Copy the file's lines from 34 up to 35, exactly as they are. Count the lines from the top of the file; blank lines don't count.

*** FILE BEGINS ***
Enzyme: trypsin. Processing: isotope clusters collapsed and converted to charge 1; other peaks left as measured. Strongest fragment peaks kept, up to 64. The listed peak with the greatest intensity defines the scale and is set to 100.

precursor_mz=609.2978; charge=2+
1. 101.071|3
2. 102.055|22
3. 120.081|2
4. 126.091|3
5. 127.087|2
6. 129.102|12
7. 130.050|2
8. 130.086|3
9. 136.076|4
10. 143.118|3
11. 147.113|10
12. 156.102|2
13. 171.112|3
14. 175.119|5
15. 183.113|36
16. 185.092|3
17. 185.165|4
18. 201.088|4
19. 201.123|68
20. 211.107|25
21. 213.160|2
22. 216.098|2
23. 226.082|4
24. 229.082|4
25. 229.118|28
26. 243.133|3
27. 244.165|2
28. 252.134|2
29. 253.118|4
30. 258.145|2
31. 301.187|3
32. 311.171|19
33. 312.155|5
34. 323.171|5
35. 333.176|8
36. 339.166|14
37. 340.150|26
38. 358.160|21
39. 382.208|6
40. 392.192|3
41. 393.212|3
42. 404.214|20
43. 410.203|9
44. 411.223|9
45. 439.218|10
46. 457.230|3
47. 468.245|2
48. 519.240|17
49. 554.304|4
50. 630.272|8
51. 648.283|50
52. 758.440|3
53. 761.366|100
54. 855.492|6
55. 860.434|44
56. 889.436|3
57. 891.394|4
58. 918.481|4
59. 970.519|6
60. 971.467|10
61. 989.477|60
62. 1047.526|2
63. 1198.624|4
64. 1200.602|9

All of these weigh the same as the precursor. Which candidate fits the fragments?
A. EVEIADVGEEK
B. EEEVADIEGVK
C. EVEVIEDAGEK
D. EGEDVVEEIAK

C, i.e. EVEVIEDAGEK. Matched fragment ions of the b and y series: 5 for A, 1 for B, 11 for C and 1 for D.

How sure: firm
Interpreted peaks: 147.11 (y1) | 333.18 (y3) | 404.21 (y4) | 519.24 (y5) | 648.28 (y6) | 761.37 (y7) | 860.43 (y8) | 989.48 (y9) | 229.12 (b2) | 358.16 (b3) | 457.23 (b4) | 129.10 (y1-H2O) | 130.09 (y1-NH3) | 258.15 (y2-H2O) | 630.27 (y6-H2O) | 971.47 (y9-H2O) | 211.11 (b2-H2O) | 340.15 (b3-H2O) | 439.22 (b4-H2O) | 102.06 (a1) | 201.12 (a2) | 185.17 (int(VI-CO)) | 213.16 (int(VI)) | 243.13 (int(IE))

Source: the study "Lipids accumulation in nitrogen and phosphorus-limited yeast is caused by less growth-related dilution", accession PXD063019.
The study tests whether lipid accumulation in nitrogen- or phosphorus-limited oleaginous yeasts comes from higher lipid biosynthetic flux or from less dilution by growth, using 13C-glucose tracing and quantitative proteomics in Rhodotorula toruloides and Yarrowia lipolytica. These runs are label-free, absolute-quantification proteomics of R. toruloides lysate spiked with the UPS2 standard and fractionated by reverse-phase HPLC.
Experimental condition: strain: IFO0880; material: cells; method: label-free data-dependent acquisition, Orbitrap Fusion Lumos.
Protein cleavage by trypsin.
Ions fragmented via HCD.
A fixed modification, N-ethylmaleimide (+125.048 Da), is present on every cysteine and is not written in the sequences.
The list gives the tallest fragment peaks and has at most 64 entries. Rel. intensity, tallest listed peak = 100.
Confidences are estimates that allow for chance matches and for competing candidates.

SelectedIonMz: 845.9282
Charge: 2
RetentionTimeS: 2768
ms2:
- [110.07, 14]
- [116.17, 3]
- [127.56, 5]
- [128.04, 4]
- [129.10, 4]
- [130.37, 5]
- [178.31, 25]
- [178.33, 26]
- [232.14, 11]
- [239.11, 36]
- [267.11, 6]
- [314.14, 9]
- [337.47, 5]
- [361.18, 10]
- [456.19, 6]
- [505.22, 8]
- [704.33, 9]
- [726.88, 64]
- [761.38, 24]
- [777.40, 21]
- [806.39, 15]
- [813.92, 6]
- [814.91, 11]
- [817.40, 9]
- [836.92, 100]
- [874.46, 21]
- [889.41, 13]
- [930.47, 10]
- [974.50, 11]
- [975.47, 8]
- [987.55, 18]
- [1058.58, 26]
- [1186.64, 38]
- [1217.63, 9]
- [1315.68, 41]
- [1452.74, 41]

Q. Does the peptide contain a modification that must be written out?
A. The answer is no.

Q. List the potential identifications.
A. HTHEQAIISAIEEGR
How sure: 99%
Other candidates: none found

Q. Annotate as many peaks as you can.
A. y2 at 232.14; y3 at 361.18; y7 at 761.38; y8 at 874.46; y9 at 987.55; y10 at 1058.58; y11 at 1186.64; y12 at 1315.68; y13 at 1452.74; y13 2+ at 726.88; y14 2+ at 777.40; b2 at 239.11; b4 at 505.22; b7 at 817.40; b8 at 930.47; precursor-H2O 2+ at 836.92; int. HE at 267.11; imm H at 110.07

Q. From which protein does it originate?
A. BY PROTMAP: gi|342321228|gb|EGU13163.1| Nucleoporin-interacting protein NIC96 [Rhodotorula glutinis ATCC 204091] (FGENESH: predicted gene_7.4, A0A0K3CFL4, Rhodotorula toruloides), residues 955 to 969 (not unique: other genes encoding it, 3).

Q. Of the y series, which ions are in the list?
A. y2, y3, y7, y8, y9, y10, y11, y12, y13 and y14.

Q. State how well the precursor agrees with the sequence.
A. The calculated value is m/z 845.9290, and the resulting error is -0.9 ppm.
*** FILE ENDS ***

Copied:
32. 311.171|19
33. 312.155|5